Now here is a type of music you don’t hear every day. The members of Midnight Mangoes comprised of Ingrid Cheung (flute/vocals/lyrics), Greg Valou (guitar/hang drum/percussion/producer), Sally Zori (drum kit/percussion) and Chris McKnight (bass) blend styles like rock, Middle Eastern music, jazz and some other sub genres. I think in a lot of ways this can be labeled world music.
Their debut album Double Crown is centered on an eponymous trilogy about Set, the ancient Egyptian god of chaos. It’s a niche thematic topic and at the very least seems unique and original.
I have to admit there is something about some of these songs that feels like they would work in the theatre or a short production you would see at Disney. There is an over the top dramatic quality to the vocals that kept making thinking of an ensemble cast dancing to the music.
The album opens with “Double Crown I - Song of Set” that feels like it perfectly balances a Middle Eastern vibe with rock. It’s upbeat, festive and something you could imagine people dancing to. The sax solo is great. “The Juniper Tree” was a highlight that contained two distinct sections. It starts off at a slow, melancholy pace that has one of the best vocal performances. About half way the vibe becomes more lively but still contains a sense of mystery.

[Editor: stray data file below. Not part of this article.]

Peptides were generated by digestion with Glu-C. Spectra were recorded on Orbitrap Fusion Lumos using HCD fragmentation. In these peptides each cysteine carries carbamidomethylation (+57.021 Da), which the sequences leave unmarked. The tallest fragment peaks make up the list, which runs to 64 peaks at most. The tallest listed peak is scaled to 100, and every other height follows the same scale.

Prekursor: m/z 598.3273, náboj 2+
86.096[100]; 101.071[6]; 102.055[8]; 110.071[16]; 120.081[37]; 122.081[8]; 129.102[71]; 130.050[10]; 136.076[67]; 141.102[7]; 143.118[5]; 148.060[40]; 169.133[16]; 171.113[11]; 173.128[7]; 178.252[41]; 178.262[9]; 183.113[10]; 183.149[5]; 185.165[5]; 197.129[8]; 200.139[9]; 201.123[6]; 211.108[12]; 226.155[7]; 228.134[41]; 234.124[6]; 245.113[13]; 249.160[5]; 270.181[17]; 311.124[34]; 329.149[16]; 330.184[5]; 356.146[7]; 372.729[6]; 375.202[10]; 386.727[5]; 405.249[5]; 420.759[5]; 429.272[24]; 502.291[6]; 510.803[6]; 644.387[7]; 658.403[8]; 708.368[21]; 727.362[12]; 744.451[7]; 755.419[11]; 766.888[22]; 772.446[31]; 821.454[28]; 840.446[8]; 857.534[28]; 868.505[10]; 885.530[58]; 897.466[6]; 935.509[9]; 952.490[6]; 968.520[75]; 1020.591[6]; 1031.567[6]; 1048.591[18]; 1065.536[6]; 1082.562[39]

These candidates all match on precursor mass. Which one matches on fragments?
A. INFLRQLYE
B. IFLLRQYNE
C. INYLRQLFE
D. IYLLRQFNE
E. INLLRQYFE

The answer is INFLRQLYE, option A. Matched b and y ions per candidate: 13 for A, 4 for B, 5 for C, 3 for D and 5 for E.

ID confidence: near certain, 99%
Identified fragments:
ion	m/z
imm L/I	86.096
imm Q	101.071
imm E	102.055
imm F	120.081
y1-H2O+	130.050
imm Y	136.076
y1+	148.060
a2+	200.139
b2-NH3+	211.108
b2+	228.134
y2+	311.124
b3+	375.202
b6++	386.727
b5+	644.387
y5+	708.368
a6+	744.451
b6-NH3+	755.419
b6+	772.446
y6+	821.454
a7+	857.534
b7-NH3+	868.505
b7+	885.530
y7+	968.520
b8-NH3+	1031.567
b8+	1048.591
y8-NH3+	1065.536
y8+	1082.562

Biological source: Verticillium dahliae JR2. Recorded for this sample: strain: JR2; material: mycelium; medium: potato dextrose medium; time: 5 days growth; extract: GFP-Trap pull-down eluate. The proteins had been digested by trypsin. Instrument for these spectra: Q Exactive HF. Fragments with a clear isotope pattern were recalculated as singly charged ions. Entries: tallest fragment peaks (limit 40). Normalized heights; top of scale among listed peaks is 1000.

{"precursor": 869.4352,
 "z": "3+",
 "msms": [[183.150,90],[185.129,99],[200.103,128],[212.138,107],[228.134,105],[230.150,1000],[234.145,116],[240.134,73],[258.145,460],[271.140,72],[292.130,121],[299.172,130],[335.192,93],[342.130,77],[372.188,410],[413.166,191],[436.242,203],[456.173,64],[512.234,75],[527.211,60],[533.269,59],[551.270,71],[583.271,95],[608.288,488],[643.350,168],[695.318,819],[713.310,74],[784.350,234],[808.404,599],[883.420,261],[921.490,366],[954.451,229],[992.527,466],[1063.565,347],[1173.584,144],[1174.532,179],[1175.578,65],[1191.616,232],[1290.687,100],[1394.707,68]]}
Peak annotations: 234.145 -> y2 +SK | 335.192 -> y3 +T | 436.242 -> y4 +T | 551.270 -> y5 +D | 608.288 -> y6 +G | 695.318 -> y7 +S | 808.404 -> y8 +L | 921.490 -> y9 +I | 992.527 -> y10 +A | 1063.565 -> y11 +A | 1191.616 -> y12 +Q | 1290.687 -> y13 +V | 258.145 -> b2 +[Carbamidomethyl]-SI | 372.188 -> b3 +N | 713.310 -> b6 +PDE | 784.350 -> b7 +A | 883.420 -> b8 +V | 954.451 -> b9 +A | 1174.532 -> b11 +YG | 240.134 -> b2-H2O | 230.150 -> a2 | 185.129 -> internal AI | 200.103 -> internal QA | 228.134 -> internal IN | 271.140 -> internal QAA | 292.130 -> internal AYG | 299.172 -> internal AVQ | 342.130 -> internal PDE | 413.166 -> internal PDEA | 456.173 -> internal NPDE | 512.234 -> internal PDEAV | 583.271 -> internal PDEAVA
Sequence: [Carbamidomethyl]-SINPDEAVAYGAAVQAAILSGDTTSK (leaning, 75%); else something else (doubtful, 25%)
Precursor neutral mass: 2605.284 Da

“Monuments to Gods” was one of the songs that felt it could come right out of play. In fact the next song “The Sleep of Endymion” has a similar feel. Another highlight is “Double Crown II - Night Winds” which starts off with some of the most inspired music. Once the verse hits the music it has a bit of an edge to it, which I liked. The bass was an integral element here.
I enjoyed the singing style on “Anansi Eyes” which has a subdued jazz vibe integrated in the Middle Eastern style. Good stuff. They close with a ten-minute epic entitled “Habaytak” which contains another one of the most inspired vocal performances.
Not everything worked for me on Double Crown. I certainly had my preferences but I also think that different people will have different preferences. There weren’t any songs that seemed like total duds. Overall Double Crown is definitely worth a listen. It offers something unique and niche.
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